Conceptualizing language for teaching and learning

Saturday February 5, 2011

I am thinking about how I understand language, because I want to teach and learn well.

First, I subscribe generally to something like the Chomskian generative grammar idea of deep structure and surface structure.  I think abstracting to just two structures is a big simplification, and that all the intermediate structures are equally present, and further that the deep structure, if it is taken to be language-specific, is not the deepest structure.

The brain is doing something, and even if there is no language happening I think it is fair to call what the brain does thinking.  (Maybe if you want to be picky this could be limited to "what the cerebral cortex does," but I think such a division is likely to be artificial.)  Neurons firing hither and thither.

At some point a thought may start to move up the assembly of language, and make it some or all the way to a final surface form, which may be vocalized or written (or otherwise expressed externally) or not.  Whether or not it is, the machinery of language will (almost?) automatically re-process the surface form, re-understanding what the brain just came up with, allowing it to be re-considered and re-processed, leading to further thought.

I think this may be the main evolutionary advantage of language over simpler communication systems like grunting, etc. - trumping communication.  Language is good for communication, but for evolutionary purposes it isn't all that much better than non-linguistic communication.  I think the re-processing effect, the feedback loop that you get, may be the prime benefit.

(could put examples here)

Anyway, here's a theoretical linguistic stack diagram of the language mechanism:

And now I'll add my glossing to normal language terms.  I know this isn't perfect.  I think the original divisions aren't perfect either, as semantics is interrelated with the other bits, and you can't really tear them apart neatly.  Anyway, my attempt to go in a useful direction:
I think this could be useful.  I now introduce the following very short story:
Peter wanted to know the names of the birds.
He read a book and learned the names of the birds.
Peter wanted to learn how to swim.
He read a book and drowned.
I don't remember where that's from.  Actually now that I think of it, maybe it was in the back of a Calculus for Dummies book.  Huh.  Anyway, I think it expresses a valuable idea in education.

I do think that as people become more educated, better readers and thinkers, the bounds of what they can learn from a book expand.  People get good at translating language to action through the faculty of their minds.  Imagination, visualization, that kind of thing.  Most people can learn how to use their clock-radio by reading the instructions.  You don't have to figure it out by messing with the clock.  But even then, you may need some practice to get good.  The point here is that I think about whether certain things are more like swimming or more like bird-naming, for educational purposes.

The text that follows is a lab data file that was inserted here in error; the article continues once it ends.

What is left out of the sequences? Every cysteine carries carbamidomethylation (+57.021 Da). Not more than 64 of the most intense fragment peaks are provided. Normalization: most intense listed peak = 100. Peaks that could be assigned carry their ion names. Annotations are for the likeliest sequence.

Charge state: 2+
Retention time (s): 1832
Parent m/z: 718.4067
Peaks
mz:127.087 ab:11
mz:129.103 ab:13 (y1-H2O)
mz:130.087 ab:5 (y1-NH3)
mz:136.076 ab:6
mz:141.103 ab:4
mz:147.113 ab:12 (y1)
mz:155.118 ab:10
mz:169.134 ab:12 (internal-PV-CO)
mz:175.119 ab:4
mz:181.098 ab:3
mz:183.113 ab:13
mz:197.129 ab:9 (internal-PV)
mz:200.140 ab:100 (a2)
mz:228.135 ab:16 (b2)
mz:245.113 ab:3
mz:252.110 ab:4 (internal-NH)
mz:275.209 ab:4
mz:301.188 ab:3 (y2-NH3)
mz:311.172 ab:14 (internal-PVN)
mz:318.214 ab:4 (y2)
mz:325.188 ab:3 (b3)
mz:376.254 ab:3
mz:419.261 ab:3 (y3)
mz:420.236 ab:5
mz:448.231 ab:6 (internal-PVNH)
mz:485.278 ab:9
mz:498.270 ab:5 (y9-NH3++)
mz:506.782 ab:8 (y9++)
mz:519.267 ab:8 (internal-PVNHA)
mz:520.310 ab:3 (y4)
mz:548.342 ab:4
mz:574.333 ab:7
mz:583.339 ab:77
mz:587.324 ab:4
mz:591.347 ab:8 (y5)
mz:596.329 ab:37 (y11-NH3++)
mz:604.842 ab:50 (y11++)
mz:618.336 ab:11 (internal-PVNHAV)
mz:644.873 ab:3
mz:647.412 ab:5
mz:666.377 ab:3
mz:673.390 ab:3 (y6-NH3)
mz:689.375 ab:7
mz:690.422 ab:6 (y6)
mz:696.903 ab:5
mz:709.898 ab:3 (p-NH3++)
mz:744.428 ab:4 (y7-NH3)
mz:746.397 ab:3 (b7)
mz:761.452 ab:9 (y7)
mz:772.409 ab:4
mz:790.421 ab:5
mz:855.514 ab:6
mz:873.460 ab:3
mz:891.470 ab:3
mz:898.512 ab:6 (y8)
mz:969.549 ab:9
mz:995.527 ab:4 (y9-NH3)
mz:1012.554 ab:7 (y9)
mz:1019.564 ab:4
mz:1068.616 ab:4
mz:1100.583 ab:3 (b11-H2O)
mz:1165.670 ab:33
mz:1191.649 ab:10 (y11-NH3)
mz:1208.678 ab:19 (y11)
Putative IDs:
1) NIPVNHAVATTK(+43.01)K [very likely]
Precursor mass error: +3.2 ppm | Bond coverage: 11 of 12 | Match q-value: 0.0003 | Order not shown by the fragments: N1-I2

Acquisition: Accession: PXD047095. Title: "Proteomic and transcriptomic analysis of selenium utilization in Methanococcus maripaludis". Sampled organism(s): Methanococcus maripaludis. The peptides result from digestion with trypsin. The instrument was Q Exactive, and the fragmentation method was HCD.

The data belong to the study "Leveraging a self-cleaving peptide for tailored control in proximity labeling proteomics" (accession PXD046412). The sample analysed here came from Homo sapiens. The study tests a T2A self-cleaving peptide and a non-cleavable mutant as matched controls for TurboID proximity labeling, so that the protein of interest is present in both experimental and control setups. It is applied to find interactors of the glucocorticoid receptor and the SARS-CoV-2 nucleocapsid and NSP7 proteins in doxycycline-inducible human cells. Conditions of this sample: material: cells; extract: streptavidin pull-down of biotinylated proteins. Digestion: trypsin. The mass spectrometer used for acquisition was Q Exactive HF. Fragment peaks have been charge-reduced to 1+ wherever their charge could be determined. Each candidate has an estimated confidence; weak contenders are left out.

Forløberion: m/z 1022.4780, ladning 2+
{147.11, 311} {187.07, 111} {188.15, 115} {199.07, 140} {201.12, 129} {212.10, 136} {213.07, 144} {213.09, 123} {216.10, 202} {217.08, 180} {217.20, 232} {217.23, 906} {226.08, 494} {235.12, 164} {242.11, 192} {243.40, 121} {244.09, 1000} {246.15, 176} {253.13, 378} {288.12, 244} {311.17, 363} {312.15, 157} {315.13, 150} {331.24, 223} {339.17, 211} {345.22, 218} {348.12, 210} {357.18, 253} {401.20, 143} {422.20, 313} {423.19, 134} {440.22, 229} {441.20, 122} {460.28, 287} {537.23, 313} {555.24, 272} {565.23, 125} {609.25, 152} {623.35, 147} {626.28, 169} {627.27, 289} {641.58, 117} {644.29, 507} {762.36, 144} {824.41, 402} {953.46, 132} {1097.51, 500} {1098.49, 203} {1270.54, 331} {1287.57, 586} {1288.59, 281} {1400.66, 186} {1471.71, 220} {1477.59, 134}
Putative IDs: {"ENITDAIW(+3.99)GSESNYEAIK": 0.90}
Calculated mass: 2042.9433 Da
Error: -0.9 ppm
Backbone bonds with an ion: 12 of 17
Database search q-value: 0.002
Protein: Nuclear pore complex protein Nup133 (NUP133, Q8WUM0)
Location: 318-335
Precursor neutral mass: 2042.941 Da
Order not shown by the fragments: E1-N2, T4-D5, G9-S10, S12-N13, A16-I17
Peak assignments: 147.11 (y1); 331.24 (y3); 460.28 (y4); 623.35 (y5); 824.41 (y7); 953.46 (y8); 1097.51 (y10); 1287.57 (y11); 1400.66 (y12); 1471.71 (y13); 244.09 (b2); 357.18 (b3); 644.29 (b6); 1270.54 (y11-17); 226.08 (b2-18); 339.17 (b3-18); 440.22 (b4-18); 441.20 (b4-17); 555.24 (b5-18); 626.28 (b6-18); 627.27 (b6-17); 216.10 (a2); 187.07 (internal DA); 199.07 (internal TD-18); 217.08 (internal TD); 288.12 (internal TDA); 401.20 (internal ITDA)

Okay, so how about this?  I think it can work, with some clarification.  The surface-swimming match seems pretty good to me.  Pronouncing something is a clear skill-performance, and I think it makes sense that it needs to be practiced.  Bird-naming doesn't seem very deep, though.

Okay, so it's not.  The swimming-style skill of going directly from pre-lingual thought to lingual word is the deep thing here, more or less, and the bird-naming intellectual knowledge, probably stored in a native-language/target-language pair, are clearly different.  However, when trying to bring out that pre-lingual thought in the target language, it's clearly not that hard to go from pre-lingual thought, realize that there's relevant bird-naming knowledge, go to the native language word and then the target language word, and bring it back and finish going to a surface form in the target language.  It is slower, but doing it this way is practice that will develop the relevant swimming-skill.  It's much harder to go from intellectual knowledge of pronunciation to a good performance of the pronunciation skill.

So maybe the bird-naming / swimming axis would be better understood or labeled as an axis from easily-applied abstract knowledge to practice-immediately-or-you-drown swimming skills.  Maybe it's a fine distinction.

Compare: In my Korean language program we learned the Korean 'alphabet' / sounds totally without provided romanization, just repeating after the teacher.  The sound systems are different between English and Korean, as you can easily hear if a native English speaker encounters a native Korean speaker who pronounces English words by saying Korean phonetic spellings.  Some vocabulary early on was done with Korean-for-pictures as well, avoiding English glosses, but soon English glosses became very important for understanding and learning Korean vocabulary.

So this brings me to the traditional four language skills:
(Is that the right thing to call them? Language skills?)
Okay that was a silly way to do it, but it looks kind of pretty.  Let's make one of those box diagrams, eh?
I'm ignoring the physical parts of reading and writing.  I think that's fair.  They don't use the phonological/pronunciation part of the language stack, anyway.

So how do people learn these skills, and/or learn a language?  What should teachers do?  What should students do?

Aside: I'm in a particular position of dealing with students who, similar to myself, already have some foundation in the target language.  The foundation may be incomplete, and it may also be incorrect in places.  What is appropriate for this type of student?

Really I guess the "virgin" student is pretty rare; but I'm thinking about adults who have already had one or more formal treatments of a language...

Okay this is too long already.  Some questions are set up.  Answers: GO!!!

This post was originally hosted elsewhere.